The Truth About FOMO

There was this girl I knew in high school. She was great- bright, bubbly, friendly, and a leader on dance team. We weren’t close, but after we graduated I enjoyed seeing her posts on Facebook every once in a while; I knew that she had been pursuing a career as a dancer and a model, and I loved her photos because they made me proud to know someone who was actually going for what she wanted even though it was scary.

One day recently as I scrolled through my feed, I stopped at one of her photos, expecting an interesting update. But what I read was unsettling caption: “I never posted this on Facebook [almost a year ago] because I thought I wasn’t skinny enough.”

I was shocked. I had always admired this girl for seemingly feeling so at home in her body as she followed her dreams post-graduation. The thought had never dawned on me that she might feel like she wasn’t good enough.

And then I got to thinking… what do I look like to people who can’t see my insecurities?

It never occurred to me that perhaps some people couldn’t. I suppose things look good for me in the Facebook world: all of my pictures since high school have been of fun, adventure, friends, family. All of my blog posts- even the ones about really tough things- have been full of hope, causing people to leave remarks that confuse me: “you’re so strong,” “you’re so wise.” I didn’t realize that people think these things because what I present to the outer world is so different than the anxiety and insecurity often going on within.

Here’s the truth.

All any of us wants is to be happy. Everything in our lives is geared, some way or another, toward making us happy in the short run or the long run. But there is one thing that, if we want to be happy, we simply cannot live without: self-confidence. Actually liking yourself, what you can do, what you look like, who you are.

Often, so many of us think it would be easier to be someone else. Facebook is great for helping us to keep in touch, but it also leads to FOMO- fear of missing out.  You see somebody with the job you wanted but never went for on Facebook, and they seem to be having a great time at it. FOMO. You see an old friend who got engaged to the perfect guy, and you’re still single. FOMO. You see that one person who always posts pictures at the gym while you’re chilling in bed. FOMO. And we’re not just afraid of missing out here. We’re afraid that we’re not good enough (too shy, too lazy, too whatever) to have these experiences of our own.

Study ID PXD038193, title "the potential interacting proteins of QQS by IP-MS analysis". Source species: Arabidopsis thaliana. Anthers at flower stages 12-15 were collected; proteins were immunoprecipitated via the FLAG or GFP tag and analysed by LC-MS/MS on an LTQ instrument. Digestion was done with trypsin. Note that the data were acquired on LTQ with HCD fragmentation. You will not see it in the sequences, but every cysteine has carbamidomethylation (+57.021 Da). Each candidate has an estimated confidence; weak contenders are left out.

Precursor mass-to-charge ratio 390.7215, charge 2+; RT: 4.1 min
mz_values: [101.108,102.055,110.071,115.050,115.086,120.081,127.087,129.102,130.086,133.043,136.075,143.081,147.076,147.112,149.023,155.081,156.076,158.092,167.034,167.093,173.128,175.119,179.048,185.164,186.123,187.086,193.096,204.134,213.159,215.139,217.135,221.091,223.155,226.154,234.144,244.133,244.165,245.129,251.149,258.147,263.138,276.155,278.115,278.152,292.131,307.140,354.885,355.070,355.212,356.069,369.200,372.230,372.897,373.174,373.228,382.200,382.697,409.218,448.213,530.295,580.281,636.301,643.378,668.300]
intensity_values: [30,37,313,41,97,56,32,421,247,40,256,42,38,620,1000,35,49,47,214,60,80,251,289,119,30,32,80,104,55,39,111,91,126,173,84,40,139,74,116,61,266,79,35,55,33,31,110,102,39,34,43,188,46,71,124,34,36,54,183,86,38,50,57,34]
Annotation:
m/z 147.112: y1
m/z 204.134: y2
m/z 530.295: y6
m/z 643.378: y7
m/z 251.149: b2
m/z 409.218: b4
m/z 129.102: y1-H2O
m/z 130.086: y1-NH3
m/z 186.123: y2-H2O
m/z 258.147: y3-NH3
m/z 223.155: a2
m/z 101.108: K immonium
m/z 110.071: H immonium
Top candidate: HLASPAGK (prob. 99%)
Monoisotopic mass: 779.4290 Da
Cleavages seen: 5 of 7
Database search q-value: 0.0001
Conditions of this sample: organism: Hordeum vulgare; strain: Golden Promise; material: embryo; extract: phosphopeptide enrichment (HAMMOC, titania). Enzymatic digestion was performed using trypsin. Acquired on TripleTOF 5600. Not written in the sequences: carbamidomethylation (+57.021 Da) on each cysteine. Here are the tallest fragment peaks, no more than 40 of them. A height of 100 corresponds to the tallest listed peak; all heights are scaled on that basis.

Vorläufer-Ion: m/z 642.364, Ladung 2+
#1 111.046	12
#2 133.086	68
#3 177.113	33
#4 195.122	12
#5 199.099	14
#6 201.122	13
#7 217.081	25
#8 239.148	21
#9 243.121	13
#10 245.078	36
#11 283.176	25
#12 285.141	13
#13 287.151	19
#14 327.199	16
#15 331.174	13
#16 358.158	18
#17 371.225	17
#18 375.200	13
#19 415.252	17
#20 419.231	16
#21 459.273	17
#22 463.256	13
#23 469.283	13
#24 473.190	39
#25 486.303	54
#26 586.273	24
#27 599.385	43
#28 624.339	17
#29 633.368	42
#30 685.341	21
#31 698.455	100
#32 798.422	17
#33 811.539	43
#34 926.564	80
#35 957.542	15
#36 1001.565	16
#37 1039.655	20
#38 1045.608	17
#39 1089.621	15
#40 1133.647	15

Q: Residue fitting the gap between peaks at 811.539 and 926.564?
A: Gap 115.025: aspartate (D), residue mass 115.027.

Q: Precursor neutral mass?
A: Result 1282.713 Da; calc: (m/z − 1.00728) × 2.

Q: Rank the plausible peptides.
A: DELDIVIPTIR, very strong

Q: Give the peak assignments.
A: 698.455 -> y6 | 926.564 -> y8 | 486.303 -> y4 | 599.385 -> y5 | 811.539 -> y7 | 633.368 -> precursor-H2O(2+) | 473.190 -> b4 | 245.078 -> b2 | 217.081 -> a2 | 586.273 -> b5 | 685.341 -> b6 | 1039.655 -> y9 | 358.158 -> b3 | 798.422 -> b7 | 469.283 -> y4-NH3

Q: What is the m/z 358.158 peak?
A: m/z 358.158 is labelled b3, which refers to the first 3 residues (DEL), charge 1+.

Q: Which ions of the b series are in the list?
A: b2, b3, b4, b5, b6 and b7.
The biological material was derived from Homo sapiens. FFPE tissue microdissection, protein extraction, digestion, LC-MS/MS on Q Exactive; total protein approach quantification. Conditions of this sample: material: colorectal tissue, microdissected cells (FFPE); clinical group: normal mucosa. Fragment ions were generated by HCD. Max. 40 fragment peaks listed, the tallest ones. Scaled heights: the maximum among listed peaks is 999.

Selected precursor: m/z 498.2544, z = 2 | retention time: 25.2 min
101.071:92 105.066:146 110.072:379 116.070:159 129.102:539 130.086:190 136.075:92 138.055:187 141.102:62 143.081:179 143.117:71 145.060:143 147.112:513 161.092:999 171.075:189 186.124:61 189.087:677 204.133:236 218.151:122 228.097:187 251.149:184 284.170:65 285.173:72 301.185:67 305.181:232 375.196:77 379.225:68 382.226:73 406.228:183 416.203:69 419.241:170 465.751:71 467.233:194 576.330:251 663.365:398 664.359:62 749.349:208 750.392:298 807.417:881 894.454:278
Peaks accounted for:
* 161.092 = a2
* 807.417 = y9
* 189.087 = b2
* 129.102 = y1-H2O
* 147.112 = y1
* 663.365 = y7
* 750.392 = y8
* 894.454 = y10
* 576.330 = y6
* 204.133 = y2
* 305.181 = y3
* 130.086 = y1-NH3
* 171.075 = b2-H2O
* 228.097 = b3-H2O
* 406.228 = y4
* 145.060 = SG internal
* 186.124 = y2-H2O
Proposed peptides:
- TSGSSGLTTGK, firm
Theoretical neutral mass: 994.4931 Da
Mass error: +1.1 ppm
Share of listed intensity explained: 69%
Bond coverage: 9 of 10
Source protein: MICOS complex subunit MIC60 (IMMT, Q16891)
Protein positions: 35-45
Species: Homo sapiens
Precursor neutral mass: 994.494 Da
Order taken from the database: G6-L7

But look at my high school friend. Look at me. Those pictures are not those whole people. For every gorgeous shot you see there are plenty of less glamorous moments behind it, moments of feelings like anxiety, indecision, inadequacy. I say this not because I know all of your friends or because I want to be a downer, but because we all have these feelings. They’re part of the human experience, and that’s okay. But FOMO is allowing us only to see the bright sides of other people, making it feel wrong to have any dark moments ourselves. Looking at all of these pictures and feeling like you’re missing out is a really great way to start feeling bad about yourself for a totally understandable but super unnecessary reason.

So how can we feel good and happy and bypass the FOMO? We have to get at whatever it is that bothers us and face it head on. Instead of FOMO, GOMO: go out more often. For all the FOMO you have when you see people’s awesome jobs, GOMO and learn about new talents that you have. For every FOMO of an adorable relationship, GOMO and meet people who make you realize that you are capable and deserving of companionship of your own. And for all of that FOMO about the gym, GOMO and do something fun with your body- hike, swim, dance, roller disco? If you’re a fan of lists, you could even start your own 101 Goals.

I’ll be the first to admit how easy it is to just hang out at home and watch movies or TV. I love it not just because it’s entertaining, but because it’s safe. I can watch my shows and write down my thoughts and then send them out into cyberspace with my eyes glued to the screen in order to gauge how many likes I can get before I’m allowed to feel good about my work. I can be comfortable with that. But you know what it’s so hard for me to do? Talk to strangers. Go out alone. Try new hobbies. But honestly, I’m a lot more likely to feel good about myself after I do those things than I am after a day as a character-analyzing vegetable.

So here’s what I’m thinking. Let’s be real, and realize that every person is a whole person experiencing both good and bad all the time; let’s not forget that if they only want to show us the happy parts. Let’s stop allowing FOMO- this illusion that everyone else has the secret to life and you’re missing out on it- to keep us from feeling good about ourselves. Instead, let’s GOMO. Let’s get out there to some event, or even create our own. Let’s get scared. Let’s get our hands dirty. Let’s feel really uncomfortable. And, along the way, maybe we’ll actually start to be happy.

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